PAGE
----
7. Have A Temporary Confinement Plan. Disasters such as hurricanes, tornadoes, and earthquakes can cause a lot of structural damage. Walls, windows, or doors may be destroyed. So, keeping your pets confined may be necessary for their safety. If sheltering-in, be sure to keep your pets in a safe area away from any hazards. You may also need a crate, cage, leash, or harness so they don’t escape or wander away. Plan for evacuation by having everything you need to transport your pets in a vehicle. You can help prepare them by having a practice drill. Put your pets in the crate, carrier, or harness and take them for a ride in the car. Just like people, animals will respond much better if they know what to expect.
8. Create A Flyer or Handout. You can make this ahead of time, put it in a waterproof container, and store it in your emergency kit. Or, you can have all the information you need on a USB key. This will be helpful in case you have to make a “Lost Pet” poster. Be sure to include a current photo of your pet, their name, a physical description, and contact information.
9. Know Where To Look For Lost Pets. If you and your pets become separated, a flyer or handout may be helpful. However, authorities and concerned citizens will often take lost animals to local shelters. Keep a list of the addresses and phone numbers for shelters in your area. This is the first – and often the best – place to look for lost pets.
10. Use A Rescue Alert Sticker. The ASPCA and other animal organizations recommend putting a rescue alert sticker on your door or front window. It should be placed where it is visible to anyone approaching your home. This tells first responders and rescue workers that there may be pets inside your house. Include the types and number of pets in your household as well as the contact information for your veterinary clinic. If you evacuate with your pets, write EVACUATED across the sticker so no one wastes precious time searching for them.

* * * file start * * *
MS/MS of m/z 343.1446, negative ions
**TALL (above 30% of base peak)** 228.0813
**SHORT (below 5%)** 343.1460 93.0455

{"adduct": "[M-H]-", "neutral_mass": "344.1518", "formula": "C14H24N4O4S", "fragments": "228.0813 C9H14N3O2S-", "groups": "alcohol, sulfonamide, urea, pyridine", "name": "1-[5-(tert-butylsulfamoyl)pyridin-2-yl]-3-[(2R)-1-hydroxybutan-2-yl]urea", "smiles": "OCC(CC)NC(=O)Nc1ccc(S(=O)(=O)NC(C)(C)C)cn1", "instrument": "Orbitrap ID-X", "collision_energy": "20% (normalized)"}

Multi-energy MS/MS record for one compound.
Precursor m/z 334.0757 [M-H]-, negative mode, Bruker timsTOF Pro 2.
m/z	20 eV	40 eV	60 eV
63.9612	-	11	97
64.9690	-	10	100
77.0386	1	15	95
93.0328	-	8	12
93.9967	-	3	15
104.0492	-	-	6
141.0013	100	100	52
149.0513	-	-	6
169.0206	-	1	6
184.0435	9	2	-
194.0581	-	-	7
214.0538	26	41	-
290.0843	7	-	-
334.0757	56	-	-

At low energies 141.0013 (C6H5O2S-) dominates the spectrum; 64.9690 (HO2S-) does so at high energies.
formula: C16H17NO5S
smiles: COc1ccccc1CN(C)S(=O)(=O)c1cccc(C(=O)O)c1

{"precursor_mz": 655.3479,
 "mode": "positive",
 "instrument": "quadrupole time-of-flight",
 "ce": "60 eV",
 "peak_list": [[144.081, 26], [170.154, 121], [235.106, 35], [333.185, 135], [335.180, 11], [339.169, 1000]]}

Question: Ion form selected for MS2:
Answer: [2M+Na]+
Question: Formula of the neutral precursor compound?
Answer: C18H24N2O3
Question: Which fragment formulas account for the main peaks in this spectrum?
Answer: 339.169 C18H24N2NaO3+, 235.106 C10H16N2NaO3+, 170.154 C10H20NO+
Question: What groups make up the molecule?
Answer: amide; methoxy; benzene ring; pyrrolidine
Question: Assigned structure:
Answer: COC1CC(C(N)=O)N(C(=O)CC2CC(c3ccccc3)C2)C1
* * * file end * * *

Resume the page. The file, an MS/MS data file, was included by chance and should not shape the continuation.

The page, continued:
Caution: Take the time to write on the sticker ONLY if it is safe to do so. If time does not allow, or if the situation is too dangerous, do not risk it.
11. Review The Plan. When it comes to pet safety, make sure everyone in your household understands their job. Who is responsible for collecting the pet emergency kit? Who will gather the animals? Who will write on the rescue alert sticker? Planning ahead and being able to respond quickly will help ensure that both the people and the pets in your home are safe and protected.